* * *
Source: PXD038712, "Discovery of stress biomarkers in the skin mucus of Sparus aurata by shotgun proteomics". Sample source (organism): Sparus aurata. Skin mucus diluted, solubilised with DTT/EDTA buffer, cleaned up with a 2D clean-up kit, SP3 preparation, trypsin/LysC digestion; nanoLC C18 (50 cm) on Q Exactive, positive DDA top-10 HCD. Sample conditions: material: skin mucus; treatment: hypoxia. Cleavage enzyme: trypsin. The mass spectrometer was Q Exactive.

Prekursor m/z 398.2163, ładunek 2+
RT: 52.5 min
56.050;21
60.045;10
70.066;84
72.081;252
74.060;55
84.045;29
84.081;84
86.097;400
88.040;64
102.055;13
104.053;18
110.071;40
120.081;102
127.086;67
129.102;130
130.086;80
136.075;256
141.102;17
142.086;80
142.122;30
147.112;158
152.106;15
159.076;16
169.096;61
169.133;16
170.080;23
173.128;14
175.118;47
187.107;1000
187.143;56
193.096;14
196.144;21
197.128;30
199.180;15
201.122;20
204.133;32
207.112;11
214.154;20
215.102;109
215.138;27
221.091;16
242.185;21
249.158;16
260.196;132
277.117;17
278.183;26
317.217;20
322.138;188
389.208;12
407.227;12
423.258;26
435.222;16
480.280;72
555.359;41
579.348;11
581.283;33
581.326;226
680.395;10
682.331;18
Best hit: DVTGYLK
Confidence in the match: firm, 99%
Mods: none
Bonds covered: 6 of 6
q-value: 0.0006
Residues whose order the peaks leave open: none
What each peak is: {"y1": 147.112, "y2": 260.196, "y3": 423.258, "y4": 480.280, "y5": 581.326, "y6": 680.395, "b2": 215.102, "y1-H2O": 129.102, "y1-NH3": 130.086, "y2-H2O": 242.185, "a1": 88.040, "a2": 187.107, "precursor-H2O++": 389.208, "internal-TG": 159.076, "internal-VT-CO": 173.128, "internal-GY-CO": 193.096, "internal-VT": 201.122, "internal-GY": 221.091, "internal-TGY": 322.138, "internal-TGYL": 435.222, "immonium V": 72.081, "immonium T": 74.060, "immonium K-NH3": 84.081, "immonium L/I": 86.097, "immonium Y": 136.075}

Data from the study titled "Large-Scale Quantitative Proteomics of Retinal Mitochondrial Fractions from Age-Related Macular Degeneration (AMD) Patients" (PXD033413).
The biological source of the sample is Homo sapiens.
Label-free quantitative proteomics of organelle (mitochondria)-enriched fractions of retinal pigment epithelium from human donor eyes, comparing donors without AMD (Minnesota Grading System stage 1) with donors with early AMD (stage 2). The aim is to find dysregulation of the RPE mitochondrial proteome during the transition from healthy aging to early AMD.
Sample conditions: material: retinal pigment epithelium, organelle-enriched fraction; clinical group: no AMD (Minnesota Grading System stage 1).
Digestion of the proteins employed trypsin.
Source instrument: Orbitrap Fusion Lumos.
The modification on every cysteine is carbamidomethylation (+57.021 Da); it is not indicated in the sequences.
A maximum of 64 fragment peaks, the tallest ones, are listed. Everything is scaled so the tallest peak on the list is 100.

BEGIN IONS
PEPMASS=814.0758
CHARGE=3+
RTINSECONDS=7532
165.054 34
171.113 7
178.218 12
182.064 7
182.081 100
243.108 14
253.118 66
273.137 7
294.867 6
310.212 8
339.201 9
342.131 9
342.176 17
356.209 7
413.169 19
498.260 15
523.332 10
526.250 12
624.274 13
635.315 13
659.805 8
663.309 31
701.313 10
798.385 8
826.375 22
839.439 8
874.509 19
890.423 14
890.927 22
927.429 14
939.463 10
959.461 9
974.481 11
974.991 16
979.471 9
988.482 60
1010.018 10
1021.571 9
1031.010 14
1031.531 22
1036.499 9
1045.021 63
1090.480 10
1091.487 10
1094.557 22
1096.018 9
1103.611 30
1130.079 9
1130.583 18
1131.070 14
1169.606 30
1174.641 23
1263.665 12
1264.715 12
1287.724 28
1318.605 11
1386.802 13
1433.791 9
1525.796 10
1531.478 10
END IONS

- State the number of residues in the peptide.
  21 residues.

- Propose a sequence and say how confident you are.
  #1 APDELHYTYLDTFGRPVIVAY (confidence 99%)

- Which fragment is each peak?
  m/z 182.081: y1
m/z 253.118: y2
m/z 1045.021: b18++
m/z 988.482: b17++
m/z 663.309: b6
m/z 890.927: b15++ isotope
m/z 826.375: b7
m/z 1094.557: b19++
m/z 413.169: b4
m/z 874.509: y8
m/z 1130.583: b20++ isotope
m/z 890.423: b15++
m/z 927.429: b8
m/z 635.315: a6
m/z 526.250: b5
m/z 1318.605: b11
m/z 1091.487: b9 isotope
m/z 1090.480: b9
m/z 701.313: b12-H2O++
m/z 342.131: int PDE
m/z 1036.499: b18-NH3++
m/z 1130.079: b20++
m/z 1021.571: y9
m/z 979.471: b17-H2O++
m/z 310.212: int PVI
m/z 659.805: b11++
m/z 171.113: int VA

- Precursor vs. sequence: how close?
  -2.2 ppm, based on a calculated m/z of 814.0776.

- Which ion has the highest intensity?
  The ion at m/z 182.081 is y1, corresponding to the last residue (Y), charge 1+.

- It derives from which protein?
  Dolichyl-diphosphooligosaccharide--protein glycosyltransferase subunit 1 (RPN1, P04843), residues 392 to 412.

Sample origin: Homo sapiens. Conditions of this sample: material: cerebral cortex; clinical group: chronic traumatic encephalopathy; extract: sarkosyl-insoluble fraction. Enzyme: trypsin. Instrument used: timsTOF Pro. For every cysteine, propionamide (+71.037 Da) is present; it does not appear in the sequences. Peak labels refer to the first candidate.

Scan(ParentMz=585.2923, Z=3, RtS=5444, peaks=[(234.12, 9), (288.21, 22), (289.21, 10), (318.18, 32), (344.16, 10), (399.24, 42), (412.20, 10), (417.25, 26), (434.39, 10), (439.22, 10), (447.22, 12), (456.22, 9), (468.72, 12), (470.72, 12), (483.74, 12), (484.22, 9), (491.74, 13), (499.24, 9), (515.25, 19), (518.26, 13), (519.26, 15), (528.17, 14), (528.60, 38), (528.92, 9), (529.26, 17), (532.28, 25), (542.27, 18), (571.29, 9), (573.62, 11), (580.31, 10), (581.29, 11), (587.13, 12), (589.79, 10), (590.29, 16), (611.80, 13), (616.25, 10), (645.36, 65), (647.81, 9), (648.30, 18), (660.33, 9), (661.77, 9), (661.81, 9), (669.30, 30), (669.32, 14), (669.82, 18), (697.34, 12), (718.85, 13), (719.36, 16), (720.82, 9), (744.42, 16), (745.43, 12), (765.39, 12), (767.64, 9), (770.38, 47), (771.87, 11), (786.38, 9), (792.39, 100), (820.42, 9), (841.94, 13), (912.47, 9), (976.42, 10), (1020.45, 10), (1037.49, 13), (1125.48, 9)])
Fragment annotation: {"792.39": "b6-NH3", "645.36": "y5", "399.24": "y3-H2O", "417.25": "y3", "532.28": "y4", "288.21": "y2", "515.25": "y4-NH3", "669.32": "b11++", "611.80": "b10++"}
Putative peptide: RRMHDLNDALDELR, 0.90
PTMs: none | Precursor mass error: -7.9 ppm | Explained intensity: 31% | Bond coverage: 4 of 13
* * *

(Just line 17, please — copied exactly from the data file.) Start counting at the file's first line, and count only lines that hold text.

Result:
127.086;67